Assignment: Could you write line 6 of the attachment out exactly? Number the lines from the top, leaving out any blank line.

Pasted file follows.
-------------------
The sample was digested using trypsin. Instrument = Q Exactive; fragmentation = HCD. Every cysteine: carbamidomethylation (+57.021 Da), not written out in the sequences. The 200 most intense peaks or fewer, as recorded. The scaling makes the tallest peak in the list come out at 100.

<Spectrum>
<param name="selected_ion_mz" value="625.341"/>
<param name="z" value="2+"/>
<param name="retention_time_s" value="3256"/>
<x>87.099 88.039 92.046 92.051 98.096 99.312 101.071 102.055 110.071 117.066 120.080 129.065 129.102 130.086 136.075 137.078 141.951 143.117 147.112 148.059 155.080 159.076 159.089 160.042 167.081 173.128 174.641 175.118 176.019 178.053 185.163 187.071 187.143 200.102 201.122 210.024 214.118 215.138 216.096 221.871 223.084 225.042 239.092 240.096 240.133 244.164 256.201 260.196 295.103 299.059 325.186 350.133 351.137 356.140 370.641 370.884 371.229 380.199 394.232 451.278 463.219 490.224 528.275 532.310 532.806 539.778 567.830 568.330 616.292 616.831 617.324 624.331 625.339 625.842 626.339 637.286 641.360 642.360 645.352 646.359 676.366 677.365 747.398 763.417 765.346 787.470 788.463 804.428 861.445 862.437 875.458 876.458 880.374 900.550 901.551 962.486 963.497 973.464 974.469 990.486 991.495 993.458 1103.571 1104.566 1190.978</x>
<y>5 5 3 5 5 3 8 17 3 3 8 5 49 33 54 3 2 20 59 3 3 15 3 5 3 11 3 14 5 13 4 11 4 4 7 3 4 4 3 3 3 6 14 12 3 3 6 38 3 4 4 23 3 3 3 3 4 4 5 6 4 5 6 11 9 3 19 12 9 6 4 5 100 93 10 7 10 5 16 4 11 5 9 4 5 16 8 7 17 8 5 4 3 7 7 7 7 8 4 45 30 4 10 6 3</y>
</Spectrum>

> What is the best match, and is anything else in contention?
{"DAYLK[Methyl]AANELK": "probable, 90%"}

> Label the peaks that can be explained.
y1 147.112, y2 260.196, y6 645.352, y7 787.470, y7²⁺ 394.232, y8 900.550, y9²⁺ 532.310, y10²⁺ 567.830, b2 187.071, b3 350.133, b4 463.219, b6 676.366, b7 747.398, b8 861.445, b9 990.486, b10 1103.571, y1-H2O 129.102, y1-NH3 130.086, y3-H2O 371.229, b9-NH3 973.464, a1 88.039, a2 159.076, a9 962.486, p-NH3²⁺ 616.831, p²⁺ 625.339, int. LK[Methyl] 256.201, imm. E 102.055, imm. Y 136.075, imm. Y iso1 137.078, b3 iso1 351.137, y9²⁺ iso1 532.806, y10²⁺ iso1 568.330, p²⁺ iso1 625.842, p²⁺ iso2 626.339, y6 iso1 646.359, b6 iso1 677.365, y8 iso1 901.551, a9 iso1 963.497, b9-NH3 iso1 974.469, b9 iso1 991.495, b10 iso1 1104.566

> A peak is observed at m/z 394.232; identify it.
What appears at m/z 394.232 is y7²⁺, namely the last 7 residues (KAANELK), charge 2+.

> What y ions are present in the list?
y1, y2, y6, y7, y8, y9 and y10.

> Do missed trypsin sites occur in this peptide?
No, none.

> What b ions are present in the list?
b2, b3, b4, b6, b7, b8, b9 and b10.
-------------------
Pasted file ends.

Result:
<x>87.099 88.039 92.046 92.051 98.096 99.312 101.071 102.055 110.071 117.066 120.080 129.065 129.102 130.086 136.075 137.078 141.951 143.117 147.112 148.059 155.080 159.076 159.089 160.042 167.081 173.128 174.641 175.118 176.019 178.053 185.163 187.071 187.143 200.102 201.122 210.024 214.118 215.138 216.096 221.871 223.084 225.042 239.092 240.096 240.133 244.164 256.201 260.196 295.103 299.059 325.186 350.133 351.137 356.140 370.641 370.884 371.229 380.199 394.232 451.278 463.219 490.224 528.275 532.310 532.806 539.778 567.830 568.330 616.292 616.831 617.324 624.331 625.339 625.842 626.339 637.286 641.360 642.360 645.352 646.359 676.366 677.365 747.398 763.417 765.346 787.470 788.463 804.428 861.445 862.437 875.458 876.458 880.374 900.550 901.551 962.486 963.497 973.464 974.469 990.486 991.495 993.458 1103.571 1104.566 1190.978</x>